You, Too: Penn Badgley Returns For Second Season as Hopeless Romantic Serial Killer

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You Season 2

Things just can't go smoothly for poor Joe Goldberg (Penn Badgley), the earnest young man who just wants to fall in love with the right person -- someone he can protect from all the evil influences that would do them harm, even if it means killing them.

Coming off his last fatally-flawed relationship, Joe flees to Los Angeles, putting a continent between himself and a ghost from his past -- ex-girlfriend Candace (Ambyr Childers) whom he believed dead. All Joe wants to do now is keep his head down and stay out of any relationships. Using a stolen identity of a drug addict (Gotham's Robin Lord Taylor) he keeps locked away in a storage unit, Joe's internal dialogue stresses his disdain for the new age California lifestyle of so many he encounters working at the bakery / book store. And it's there where he finds Love -- literally. Love Quinn (Victoria Pedretti) and her twin brother, Forty (James Scully) -- yes, the scions of a pair of tennis-loving parents -- own and operate Anavrin, although Joe doesn't realize that Love is more than a co-worker initially. He tries to distance himself from her, but her attraction to him eventually wears him down to the point he gives in.

Things are going fairly smoothly for Joe -- you know, other than the guy he has locked away -- until he discovers that a celebrity comedian named Henderson (Chris D'Elia) is preying on his fifteen-year-old neighbor, Ellie (Jenna Ortega). Ellie's sister, Delilah (Carmela Zumbado) is Joe's building manager, and has her own regrettable history with the man. Seeking proof of the offense and confronting Henderson, Joe accidentally kills him, and stages it to look like a suicide.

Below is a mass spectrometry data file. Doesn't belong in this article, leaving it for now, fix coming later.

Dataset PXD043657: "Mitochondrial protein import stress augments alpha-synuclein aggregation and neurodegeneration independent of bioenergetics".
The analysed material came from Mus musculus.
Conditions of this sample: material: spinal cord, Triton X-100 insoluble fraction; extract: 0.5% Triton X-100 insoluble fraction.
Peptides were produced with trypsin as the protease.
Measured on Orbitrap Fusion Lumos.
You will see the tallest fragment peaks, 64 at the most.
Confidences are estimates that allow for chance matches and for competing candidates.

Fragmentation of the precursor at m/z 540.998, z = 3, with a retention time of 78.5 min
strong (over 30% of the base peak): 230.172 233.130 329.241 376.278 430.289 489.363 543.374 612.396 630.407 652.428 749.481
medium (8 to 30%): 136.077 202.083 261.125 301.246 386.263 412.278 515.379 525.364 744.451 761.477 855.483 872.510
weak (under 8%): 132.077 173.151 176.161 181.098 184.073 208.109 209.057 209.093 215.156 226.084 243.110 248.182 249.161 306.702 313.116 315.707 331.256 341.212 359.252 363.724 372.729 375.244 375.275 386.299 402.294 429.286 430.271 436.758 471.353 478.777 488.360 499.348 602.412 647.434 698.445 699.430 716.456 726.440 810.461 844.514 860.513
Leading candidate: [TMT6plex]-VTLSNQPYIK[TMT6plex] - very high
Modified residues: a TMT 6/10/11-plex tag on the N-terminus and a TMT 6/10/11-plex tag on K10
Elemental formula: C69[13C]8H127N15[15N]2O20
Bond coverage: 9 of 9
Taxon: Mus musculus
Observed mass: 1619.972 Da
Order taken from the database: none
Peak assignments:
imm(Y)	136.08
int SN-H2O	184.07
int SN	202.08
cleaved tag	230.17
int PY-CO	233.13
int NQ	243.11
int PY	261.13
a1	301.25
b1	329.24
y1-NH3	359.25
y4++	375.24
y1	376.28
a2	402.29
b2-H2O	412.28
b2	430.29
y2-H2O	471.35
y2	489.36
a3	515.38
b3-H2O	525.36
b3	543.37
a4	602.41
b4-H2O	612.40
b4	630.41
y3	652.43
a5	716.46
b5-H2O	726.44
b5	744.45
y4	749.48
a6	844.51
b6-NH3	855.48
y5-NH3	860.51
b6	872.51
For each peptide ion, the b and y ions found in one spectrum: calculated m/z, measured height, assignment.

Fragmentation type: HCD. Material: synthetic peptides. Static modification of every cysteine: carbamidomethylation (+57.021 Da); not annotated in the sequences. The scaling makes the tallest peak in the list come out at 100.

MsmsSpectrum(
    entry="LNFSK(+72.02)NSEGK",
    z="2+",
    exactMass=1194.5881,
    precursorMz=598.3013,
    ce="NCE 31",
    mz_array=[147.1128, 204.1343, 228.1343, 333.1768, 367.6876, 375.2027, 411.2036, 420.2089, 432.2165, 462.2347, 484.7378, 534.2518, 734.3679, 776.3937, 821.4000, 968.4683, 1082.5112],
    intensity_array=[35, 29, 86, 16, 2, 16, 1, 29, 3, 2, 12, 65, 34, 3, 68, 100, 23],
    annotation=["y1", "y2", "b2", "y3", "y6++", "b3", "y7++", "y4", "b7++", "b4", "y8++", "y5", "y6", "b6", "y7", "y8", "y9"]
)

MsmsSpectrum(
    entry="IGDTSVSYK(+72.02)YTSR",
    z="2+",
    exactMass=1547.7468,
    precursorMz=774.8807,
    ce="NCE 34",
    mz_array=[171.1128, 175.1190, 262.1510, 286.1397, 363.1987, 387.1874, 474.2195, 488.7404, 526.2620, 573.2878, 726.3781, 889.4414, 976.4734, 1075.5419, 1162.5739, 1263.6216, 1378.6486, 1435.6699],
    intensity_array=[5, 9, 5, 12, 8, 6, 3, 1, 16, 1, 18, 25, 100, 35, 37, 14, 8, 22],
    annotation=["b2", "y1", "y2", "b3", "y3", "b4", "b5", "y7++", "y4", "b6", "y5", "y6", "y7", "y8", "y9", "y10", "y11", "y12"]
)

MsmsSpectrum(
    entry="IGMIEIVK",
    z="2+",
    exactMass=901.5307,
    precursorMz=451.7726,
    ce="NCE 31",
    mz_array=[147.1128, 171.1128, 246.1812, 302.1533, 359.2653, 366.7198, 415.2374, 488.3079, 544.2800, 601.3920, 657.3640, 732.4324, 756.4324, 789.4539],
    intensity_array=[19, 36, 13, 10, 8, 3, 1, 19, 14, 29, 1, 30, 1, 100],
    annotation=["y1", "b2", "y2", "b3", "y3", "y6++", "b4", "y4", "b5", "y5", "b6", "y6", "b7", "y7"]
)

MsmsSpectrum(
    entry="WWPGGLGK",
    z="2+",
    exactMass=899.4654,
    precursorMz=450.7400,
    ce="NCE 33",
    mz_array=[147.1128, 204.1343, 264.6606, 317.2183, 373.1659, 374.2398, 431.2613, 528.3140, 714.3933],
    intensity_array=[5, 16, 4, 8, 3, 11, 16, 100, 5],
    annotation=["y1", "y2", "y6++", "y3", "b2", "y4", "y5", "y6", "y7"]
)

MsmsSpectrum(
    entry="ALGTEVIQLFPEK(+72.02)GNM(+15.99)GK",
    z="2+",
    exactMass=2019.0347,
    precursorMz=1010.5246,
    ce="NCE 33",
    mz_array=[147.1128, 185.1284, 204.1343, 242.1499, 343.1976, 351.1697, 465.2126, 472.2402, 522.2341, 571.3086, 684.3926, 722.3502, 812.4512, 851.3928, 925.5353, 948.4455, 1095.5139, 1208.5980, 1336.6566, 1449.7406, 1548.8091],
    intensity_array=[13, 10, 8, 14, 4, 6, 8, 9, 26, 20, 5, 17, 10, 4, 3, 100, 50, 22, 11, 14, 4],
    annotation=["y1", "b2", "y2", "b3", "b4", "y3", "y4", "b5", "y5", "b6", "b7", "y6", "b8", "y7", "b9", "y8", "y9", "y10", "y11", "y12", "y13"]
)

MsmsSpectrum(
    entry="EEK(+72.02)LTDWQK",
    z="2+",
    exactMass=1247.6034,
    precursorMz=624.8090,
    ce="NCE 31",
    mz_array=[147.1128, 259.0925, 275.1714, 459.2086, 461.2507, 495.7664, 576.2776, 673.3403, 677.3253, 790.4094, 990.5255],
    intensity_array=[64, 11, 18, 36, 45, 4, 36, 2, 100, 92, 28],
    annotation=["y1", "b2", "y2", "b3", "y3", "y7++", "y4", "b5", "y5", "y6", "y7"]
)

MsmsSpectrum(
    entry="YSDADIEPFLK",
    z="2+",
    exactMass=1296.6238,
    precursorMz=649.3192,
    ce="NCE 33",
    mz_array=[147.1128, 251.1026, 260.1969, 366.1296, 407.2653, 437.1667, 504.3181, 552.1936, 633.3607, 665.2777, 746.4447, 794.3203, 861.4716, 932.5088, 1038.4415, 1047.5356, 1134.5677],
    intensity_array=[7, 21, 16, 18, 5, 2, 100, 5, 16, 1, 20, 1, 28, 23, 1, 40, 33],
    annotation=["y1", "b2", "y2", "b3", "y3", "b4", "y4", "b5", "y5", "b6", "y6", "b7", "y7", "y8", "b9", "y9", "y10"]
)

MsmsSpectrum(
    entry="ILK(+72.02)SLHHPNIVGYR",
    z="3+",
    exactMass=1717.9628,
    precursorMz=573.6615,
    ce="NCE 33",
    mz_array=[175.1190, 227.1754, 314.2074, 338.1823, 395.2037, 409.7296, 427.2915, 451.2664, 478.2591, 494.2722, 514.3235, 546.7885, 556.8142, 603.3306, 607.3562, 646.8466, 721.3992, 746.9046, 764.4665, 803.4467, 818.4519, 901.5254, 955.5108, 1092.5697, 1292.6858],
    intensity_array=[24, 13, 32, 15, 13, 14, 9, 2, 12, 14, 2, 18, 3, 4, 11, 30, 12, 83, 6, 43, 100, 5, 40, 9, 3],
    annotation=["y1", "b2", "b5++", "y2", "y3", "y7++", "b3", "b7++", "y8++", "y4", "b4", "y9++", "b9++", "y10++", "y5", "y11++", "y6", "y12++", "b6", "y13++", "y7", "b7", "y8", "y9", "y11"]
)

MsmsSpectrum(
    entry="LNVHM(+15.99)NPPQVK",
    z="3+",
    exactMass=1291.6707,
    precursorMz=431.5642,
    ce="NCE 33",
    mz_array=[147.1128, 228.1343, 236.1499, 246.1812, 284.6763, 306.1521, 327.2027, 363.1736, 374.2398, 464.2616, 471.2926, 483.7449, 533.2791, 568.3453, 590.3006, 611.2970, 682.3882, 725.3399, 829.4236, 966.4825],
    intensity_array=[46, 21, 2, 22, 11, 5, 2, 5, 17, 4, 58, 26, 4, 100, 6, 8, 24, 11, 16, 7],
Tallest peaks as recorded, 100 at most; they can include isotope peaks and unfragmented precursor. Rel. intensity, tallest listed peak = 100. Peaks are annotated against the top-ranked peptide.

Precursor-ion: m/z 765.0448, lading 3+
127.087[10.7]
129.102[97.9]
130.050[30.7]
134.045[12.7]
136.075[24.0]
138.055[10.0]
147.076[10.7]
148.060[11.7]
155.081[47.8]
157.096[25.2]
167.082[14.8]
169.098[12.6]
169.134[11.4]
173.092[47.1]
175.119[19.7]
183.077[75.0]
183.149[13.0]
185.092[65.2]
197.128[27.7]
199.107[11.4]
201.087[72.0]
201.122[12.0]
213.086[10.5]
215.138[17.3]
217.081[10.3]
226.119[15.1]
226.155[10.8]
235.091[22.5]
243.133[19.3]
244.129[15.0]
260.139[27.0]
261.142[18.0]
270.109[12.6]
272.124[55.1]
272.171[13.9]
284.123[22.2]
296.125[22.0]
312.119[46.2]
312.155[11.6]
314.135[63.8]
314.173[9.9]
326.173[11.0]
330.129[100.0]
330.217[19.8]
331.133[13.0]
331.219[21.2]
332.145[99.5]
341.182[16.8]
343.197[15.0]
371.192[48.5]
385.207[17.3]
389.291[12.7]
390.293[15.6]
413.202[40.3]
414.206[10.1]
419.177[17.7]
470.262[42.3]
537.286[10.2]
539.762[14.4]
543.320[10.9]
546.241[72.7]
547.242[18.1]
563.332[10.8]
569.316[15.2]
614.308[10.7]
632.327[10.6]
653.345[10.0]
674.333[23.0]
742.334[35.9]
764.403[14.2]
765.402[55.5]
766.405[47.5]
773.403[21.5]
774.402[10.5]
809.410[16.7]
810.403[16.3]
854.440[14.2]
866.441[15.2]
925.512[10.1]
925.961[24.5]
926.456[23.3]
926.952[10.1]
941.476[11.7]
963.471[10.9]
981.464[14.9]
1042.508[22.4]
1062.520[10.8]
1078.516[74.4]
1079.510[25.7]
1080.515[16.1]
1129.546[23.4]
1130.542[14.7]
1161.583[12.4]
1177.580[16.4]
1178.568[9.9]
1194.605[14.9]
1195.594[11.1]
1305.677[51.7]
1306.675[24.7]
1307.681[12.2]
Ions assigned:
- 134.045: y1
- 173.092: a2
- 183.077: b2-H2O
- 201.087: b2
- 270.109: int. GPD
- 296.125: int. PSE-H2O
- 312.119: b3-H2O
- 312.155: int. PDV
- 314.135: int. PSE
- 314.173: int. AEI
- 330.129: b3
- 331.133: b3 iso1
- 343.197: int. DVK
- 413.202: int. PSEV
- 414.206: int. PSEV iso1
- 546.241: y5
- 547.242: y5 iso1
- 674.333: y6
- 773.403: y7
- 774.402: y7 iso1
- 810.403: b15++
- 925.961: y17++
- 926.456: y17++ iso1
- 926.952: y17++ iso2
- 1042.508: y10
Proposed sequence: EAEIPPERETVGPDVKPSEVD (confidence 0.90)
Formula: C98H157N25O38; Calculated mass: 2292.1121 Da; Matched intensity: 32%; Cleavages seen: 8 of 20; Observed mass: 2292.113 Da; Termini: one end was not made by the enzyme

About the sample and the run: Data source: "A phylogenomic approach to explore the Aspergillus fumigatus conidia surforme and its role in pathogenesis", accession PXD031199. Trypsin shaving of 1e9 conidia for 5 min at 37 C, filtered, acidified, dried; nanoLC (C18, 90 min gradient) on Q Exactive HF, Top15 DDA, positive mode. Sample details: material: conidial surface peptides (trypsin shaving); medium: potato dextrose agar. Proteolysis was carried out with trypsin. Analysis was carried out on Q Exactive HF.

Things begin to spiral out of conrol from that point onward, as Joe spins lie after lie to keep his head above water while maintaining a special relationship with both of the very co-dependent twins -- who have a sordid event in their own past that bonds them.

The thing that separates Joe Goldberg from other killers in fiction is that Joe honestly seems like he doesn't want to do the killing. Moreover, he's not that good at it, with things happening more by accident and bad luck than by intent. And when Candace trails him to Los Angeles, hooking up with Forty on pretense, Joe's desperation reaches a fever pitch, culminating in a plan to flee the country that goes off the rails when Forty doses his drink with LSD, leading up to the season conclusion where you find out that maybe -- just maybe -- Joe is the most normal person in the entire show.

The second season doesn't have quite the obsessive tension as did the first, and Forty's persistent manic episodes get as tiresome for the viewer as they do for the characters who try to support him. However, the season is still one worth binging, albeit in bits and pieces.

3.5 / 5.0